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A software defined network requires reinventing IT devops

Jan 31, 20185 mins

The journey of developing a pervasive network that reduces operating costs while enabling the competitive advantages of a modern digital enterprise starts with the vision and commitment of management.

super computer network server
Credit: Thinkstock

It’s common for a newly released application to have a few bugs in it. Customers may grumble, and IT service requests may increase, but life goes on and people will figure out how to work around the issues. The same cannot be said for a network software upgrade. If the network goes down, everything grinds to a halt, and service to employees and customers ceases.

In the old hardware network model, an operator relied on three to four vendors to run annual or semiannual upgrades, and even that process put the network’s resiliency at risk.  As networks transition to a software model, they are supported by a myriad of best-of-breed partners and a more diverse ecosystem, increasing the frequency of updates and therefore the degree of network vulnerability. In addition, the technology implemented is less mature, resulting in greater network exposure to errors and risk.

A network going down is extremely costly not only because of the cessation of connectivity and work; the reputational cost to companies can be long lasting and sometimes irreversible. The traditional upgrade processes simply will not scale in the new world of software defined networks (SDN) and virtual network functionality (VNF).

To avoid this risk, network management must develop software engineering lifecycle management, the type of discipline found in software IT devops. However, because of the critical nature of network resiliency combined with the increase in complexity and decrease in technological maturity, the processes must be more detailed, more precise, more coordinated and more test-heavy than traditional devops. It needs to be devops on steroids.


Network devops require a system that embraces constant, asynchronous updates and rigorous testing of new and often less mature technologies. Unlike software IT devops, there are no off-the-shelf platforms for network devops management. However, there are platforms being developed that operators can customize to help automate these processes. The resiliency of the network is paramount so rigorous testing is a core requirement, and testing will be even more demanding than before because of the relative immaturity of the technology. This would involve rethinking the process used for continuous testing/development/integration (CT/CD/CI) in the IT world and require customizing the standard tool kit available for DevOps today.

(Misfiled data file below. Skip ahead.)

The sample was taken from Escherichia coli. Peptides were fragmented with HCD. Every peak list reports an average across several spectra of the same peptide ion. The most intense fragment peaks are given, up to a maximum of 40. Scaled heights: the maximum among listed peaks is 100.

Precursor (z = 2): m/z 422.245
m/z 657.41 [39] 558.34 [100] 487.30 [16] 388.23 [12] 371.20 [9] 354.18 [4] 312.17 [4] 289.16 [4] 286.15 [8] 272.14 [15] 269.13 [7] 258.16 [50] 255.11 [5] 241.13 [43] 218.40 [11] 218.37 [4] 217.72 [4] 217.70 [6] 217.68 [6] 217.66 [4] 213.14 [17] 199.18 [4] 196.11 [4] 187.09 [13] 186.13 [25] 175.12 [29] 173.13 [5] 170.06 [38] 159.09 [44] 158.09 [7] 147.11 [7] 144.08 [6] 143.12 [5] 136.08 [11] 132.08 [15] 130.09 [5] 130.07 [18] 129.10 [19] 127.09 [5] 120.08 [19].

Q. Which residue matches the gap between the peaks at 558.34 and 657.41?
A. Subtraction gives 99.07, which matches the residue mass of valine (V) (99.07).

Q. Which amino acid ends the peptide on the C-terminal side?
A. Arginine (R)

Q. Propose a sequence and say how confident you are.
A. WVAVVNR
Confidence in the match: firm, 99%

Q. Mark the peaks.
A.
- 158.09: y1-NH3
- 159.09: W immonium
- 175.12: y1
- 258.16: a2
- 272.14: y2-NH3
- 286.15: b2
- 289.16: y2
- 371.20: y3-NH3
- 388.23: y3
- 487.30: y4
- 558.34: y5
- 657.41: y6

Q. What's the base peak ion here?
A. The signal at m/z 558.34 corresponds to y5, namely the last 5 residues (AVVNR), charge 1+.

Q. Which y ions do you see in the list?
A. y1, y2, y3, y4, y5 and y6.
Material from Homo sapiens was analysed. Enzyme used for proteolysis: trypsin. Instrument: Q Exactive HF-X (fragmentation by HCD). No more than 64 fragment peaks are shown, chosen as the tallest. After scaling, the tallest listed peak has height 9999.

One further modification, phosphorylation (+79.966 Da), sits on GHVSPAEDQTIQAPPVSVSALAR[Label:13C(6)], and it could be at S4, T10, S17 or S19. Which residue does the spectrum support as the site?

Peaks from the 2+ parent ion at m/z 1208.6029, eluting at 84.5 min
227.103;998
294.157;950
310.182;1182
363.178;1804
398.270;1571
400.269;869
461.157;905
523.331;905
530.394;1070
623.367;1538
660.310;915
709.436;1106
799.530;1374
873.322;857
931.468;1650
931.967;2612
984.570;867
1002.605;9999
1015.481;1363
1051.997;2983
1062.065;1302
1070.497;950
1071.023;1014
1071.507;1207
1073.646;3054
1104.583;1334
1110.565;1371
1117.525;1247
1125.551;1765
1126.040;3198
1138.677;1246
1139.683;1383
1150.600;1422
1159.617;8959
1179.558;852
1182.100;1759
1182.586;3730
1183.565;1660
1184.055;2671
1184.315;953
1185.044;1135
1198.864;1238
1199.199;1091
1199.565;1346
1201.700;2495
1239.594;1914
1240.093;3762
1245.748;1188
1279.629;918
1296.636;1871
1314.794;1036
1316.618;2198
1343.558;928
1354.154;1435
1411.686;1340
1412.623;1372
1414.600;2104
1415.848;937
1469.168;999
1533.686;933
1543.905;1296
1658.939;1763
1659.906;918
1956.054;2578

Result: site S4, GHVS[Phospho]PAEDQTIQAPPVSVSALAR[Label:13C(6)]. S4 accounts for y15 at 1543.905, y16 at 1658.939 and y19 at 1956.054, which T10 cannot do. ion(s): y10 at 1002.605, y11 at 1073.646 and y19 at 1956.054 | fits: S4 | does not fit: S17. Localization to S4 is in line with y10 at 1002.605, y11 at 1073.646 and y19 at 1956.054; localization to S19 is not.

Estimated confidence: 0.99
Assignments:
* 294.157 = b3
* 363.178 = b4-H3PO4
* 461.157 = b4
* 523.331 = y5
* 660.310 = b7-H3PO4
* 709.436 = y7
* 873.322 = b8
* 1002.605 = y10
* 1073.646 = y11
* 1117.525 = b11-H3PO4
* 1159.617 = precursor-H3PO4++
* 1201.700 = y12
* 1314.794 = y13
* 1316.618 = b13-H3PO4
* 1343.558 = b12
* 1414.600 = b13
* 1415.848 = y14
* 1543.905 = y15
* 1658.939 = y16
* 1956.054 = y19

Typically, one would need to test the network software patches every six weeks, testing for not just functional integrity but also stress testing, interoperability and feature set compatibility testing. At the same time, there will be software extensions developed by the service providers that would need to be tested for consistency. This level of complexity and maturity requires a very comprehensive DevOps environment for Network development, engineering and operations


Not only are the existing processes inadequate for these challenges, but those tasked with maintaining the network are unlikely to have the agile devops skills needed. CTIOs should execute a complete skills assessment and a comprehensive set of training workshops to meet these new demands. Even with training, new talent with agile devops expertise will be needed. Many of these developers are in high demand, so the recruitment and retention of this talent will be an ongoing and demanding task for the organization.

The coordination of multi-speed IT is also required to transition to a digital network. This is a complex challenge both in terms of skill, technology, culture and coordination.  The existing network team tasked with implementing and managing upgrades to the hardware components are essential to the ongoing operation and success of your enterprise.

At the same time, a company must introduce a new set of employees with different skills and backgrounds to work closely together and assure all updates are well-tested and seamlessly implemented with a high degree of confidence. This will require transparency and very close communication and collaboration. The two groups are likely to operate quite differently, come from different professional backgrounds and possess different skill sets, making a culture of respect and appreciation for what each group brings to the success of the organization essential.